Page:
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Blogging Ethics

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05/11/2017 - 3:25pm

Presenting science as a battle for truth against ignorance is an unhelpful exaggeration

05/11/2017 - 3:22pm

Stacy Freedenthal: "My friends called it a boxcar, the tiny cream-colored duplex I rented in Austin 20 years ago, a long rectangle divided by doorways without doors. The oak floors were so old that the finish had long ago worn away. They were filthy. I mopped, but dirt stubbornly remained caked between the slats of wood"

05/11/2017 - 3:17pm

Think of the last time you had food poisoning. Did you tweet about it? Did you Google your symptoms? Or did you write an angry review on Yelp?

05/11/2017 - 3:12pm

A group of scientists is pushing ahead with plans to build whole genomes—including human ones—from scratch

05/11/2017 - 10:32am

With the advent of 3-D printers and similar technology, modern science has come closer and closer to artificially solving medical issues and imitating parts of both the anatomy and physiology of the human body. However, when it comes to issues of reproduction and pregnancy, it’s an entirely different battle. Attempts to create an artificial womb for human … More It’s Not Science Fiction: Ethics of Artificial Wombs

05/11/2017 - 9:30am

This post is part of Bill of Health’s symposium on Critical Studies Citizen Science in Biomedical Research. Here, drawing upon interviews with self-trackers, Nils Heyen analyzes the different types of activities that self-trackers engage in and reflects on what kind … Continue reading →

05/20/2017 - 11:05pm
Patrick Lin started it. In an article entitled ‘The Ethics of Autonomous Cars’ (published in The Atlantic in 2013), he considered the principles that self-driving cars should follow when they encountered tricky moral dilemmas on the road. We all encounter these situations from time to time. Something unexpected happens and you have to make a split second decision. A pedestrian steps onto the road and you don’t see him until the last minute: do you slam on the brakes or swerve to avoid? Lin made the obvious point that no matter how safe they were, self-driving cars would encounter situations like this, and so engineers would have to design ‘crash-optimisation’ algorithms that the cars would use to make those split second decisions.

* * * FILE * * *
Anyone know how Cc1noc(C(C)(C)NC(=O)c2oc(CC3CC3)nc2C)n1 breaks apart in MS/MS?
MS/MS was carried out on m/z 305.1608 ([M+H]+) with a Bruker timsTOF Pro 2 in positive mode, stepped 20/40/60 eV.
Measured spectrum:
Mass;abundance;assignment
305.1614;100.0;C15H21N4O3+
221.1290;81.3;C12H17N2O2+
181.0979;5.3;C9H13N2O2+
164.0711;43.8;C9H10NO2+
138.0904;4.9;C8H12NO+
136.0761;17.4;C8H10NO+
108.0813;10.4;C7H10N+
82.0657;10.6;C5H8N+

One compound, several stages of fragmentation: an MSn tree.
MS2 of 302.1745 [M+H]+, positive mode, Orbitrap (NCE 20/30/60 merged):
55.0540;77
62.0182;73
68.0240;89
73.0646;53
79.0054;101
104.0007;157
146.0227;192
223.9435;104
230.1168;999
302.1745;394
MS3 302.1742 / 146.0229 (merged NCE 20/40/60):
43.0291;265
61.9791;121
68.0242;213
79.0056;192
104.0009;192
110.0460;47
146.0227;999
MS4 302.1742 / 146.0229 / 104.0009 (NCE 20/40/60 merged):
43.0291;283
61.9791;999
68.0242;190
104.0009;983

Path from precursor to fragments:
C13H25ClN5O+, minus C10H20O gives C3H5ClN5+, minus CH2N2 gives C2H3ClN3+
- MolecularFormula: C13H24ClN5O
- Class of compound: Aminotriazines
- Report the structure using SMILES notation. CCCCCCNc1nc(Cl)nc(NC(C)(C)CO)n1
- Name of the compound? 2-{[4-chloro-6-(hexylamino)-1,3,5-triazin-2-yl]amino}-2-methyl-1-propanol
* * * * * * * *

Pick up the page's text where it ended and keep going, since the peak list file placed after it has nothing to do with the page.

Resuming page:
05/11/2017 - 3:30am

The Hastings Center has started a new project - 
 “The Last Stage of Life."

People are living longer, but with more years of chronic illness and frailty. Many lack the financial, community, or health care resources they need to secure their own well-being, and often die in isolation or with family caregivers who themselves have become ill from the stress of their caregiving burdens. 

With support from the Robert Wilson Charitable Trust and with additional funds from Hastings’s endowment, the Hastings Center has begun a two-year planning process to determine how best the field of bioethics can meet the new and complex needs of our aging society and of aging people and their caregivers.  

As a first step, the Center recently brought together a wide variety of experts from numerous disciplines and societal sectors – including health policy experts, demographers, architects, philosophers, gerontologists, physicians, nurses, urban planners, and grant makers concerned with aging and end-of-life care. The meeting focused on defining a social ethics approach to this challenge and began identifying the values that should guide structures and policies to promote good and prevent harms and injustices to aging people and their caregivers. Among the questions explored were:

  • What is the epidemiology of population aging in the United States?
  • How well do our current structures and policies respond to age-related illness and frailty?
  • What is human flourishing in the face of frailty?
  • How can we understand and articulate what makes for a good life for people living with age-related illness and frailty, especially those with limited resources?


05/11/2017 - 3:30am

The Hastings Center has started a new project - 

People are living longer, but with more years of chronic illness and frailty. Many lack the financial, community, or health care resources they need to secure their own well-being, and often die in isolation or with family caregivers who themselves have become ill from the stress of their caregiving burdens. ...

05/10/2017 - 1:28pm

Researchers from the Centers for Disease Control and Prevention forecast that these complicated — and potentially deadly — cases of TB will become far more common in Russia, India, the Philippines and South Africa by the year 2040.